But unfortunately, in modern times Holi does not stand for all things beautiful. Like various other festivals, Holi too has become ruthlessly commercialized, boisterous and yet another source of environmental degradation. To de-pollute Holi and make it in sync with nature, as it is supposed to be, several social and environmental groups are proposing a return to more organic ways of celebrating Holi.
The aim of this articles is to generate awareness amongst people about the various harmful effects around Holi celebrations and encourage people to celebrate an eco friendly Holi Organically!

Please read on to know about the three main environmental concerns around Holi –

A.    Harmful Effects of Chemical Colours

B.    The Holi Bonfire

C.   Watery Holi

A. Harmful Effects of Chemical Colours: In earlier times when festival celebrations were not so much commercialized Holi colors were prepared from the flowers of trees that blossomed during spring, such as the Indian Coral Tree (parijat) and the Flame of the Forest (Tesu), both of which have bright red flowers. These and several other blossoms provided the raw material from which the brilliant shades of Holi colors were made. Most of these trees also had medicinal properties and Holi colors prepared from them were actually beneficial to the skin.

Over the years, with the disappearance of trees in urban areas and greater stress for higher profits these organic colors came to be replaced by industrial dyes manufactured through chemical processes.

Around in 2001, two Delhi based environmental groups called Toxics Link and Vatavaran, did a study on all the three available categories of colors available in the market – pastes, dry colors and water colors. The study revealed that all of these three forms of chemical Holi colors are hazardous.

a) Harmful Chemicals in Holi Paste type colors

According to their researched fact sheet on Holi, the pastes contain very toxic chemicals that can have severe health effects. Please check the table below to know about the chemical used in various Holi colors and their harmful effects on human body.

ColorChemicalHealth Effects
BlackLead oxideRenal Failure
GreenCopper SulphateEye Allergy, Puffiness and temporary blindness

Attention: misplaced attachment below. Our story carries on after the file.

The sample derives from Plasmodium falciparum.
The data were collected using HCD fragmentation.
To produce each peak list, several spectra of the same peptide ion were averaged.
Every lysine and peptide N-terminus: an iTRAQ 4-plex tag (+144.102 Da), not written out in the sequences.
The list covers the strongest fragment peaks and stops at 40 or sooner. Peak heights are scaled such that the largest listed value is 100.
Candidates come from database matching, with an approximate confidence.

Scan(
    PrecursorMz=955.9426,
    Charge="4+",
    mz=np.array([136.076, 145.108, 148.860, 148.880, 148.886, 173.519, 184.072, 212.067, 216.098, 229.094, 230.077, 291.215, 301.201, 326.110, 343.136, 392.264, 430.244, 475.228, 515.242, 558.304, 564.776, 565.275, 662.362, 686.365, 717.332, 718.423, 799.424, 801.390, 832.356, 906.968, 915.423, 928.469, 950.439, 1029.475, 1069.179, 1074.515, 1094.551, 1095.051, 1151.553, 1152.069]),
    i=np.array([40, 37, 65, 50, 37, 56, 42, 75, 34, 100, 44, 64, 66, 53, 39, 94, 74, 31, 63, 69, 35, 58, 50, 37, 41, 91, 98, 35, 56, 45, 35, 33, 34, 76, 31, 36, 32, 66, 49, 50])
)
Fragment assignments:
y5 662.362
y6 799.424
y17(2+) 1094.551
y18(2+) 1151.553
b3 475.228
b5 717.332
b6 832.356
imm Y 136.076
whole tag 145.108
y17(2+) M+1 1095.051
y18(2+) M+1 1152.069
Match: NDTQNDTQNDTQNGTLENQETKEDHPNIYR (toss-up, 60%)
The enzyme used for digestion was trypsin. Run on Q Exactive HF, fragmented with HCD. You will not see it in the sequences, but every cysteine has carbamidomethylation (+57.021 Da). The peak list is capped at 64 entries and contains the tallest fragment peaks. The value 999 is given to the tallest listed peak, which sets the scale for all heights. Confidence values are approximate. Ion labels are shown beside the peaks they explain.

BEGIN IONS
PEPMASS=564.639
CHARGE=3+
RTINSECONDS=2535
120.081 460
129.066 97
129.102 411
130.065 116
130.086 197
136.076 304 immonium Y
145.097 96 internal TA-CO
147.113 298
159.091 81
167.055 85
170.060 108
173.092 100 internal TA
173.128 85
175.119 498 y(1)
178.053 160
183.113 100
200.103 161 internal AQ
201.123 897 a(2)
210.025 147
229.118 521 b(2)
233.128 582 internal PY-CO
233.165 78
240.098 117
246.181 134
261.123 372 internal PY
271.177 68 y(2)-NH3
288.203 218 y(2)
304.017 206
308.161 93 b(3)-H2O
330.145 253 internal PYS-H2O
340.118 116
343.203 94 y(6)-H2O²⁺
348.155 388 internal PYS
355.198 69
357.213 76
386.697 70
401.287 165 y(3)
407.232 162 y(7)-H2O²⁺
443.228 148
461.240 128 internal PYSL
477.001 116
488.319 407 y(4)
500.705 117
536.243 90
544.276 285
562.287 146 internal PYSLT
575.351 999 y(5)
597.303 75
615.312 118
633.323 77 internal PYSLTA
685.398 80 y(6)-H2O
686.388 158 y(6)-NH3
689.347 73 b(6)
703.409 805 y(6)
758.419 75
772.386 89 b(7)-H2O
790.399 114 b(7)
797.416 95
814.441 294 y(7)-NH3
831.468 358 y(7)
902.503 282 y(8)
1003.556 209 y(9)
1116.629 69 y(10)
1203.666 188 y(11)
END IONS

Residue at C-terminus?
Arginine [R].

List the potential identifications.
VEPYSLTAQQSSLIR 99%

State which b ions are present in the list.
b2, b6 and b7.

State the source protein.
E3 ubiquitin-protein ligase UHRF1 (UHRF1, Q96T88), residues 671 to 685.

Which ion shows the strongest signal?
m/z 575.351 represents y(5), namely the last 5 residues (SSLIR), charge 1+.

SilverAluminium BromideCarcinogenic
BluePrussian BlueContract Dermatitis
RedMercury SulphiteHighly toxic can cause skin cancer

(Source: Vatavaran)

b) Harmful Chemicals in Gulal
The dry colors, commonly known as gulals, have two components – a colourant that is toxic and a base which could be either asbestos or silica, both of which cause health problems. Heavy metals contained in the colourants can cause asthma, skin diseases and adversely affect the eyes.

c) Harms of  Wet Holi Colors
Wet colors, mostly use Gentian violet as a colour concentrate which can cause skin dis-colouration and dermatitis.

These days, Holi colors are sold loosely, on the roads, by small traders who often do not know the source. Sometimes, the colors come in boxes that specifically say ‘For industrial use only’. These colors can have an adverse effect and can cause several skin related problems.

Ways to Combat harmful effects Make your own Holi colors

 

i) Make Organic Colors in our Homes:

Holi festival lovers will be glad to know that it is possible to make simple organic colors in one’s own kitchen. Here are some very simple recipes to make organic colors:

ColorMethod of Preparation
Yellow1) Mix turmeric (haldi) powder with chick pea flour (besan)
2) Boil Marigold or Tesu flowers in water
Yellow liquid colorSoak peels of pomegranate (Anar) overnight.
Deep PinkSlice a beetroot and soak in water
Orange – red pasteHenna leaves (mehndi) can be dried, powdered and mixed with water.

ii) Purchase Organic Holi Colors
For those who do not have the time to make their own colors, there is the choice of buying organic Holi colors. Several groups are now producing and promoting such colours, although it is important to verify the ingredients of the colors and ensure you know enough about the source.
In Indore Organic Sansar, M.S.B. IIB, 105, New Siyaganj, Ph. No. 0731-2530220 is promoting such colors.

B. The Holi Bonfire:
The burning of fuel wood to create the bonfire for Holika Dahan presents another serious environmental problem. According to the facts of various studies done reveal that each bonfire uses around 100 kg of wood, and considering that approximately 30,000 bonfires are lit in the state just for one season, this leads to wastage of a staggering amount of wood.

Various Groups are now advocating one symbolic community fire, rather than several smaller bonfires across the city as a way to reduce wood consumption. Others are also suggesting that these fires be lit using waste material rather than wood.

C. Watery Holi:
In the current situation, when most cities in India are facing acute water scarcity, the wasteful use of water during Holi, is also being questioned. It is common for people to douse each other with buckets of water during Holi, and children often resort to throwing water balloons at each other. The idea of a dry Holi seems alien at first, especially as the climate becomes warmer around Holi, and the water provides welcome relief from the heat. However, considering that in some urban areas, citizens can go without water for several days, it seems wasteful to use so much water simply for a celebration.

Environmental Consciousness amongst People

The awareness about the environmental impacts of celebrating Holi is being brought to light by various NGOs. And gradually, more and more Indians are choosing to turn to a more organic and less wasteful way of playing Holi.

ORGANIC FOOD –Is Good, Does Good and Tastes Good

ORGANIC FOOD –Is Good, Does Good and Tastes Good

organicFarming practices used before the 1900’s are classed as organic. It was only after this that added chemicals such as urea and DDT were brought into farming – previous to this, farmers didn’t have the knowledge and simply put, were happy enough with things as they were; as most of us today would be. After all, home grown food is often the nicest, most tasty food we put on our plates.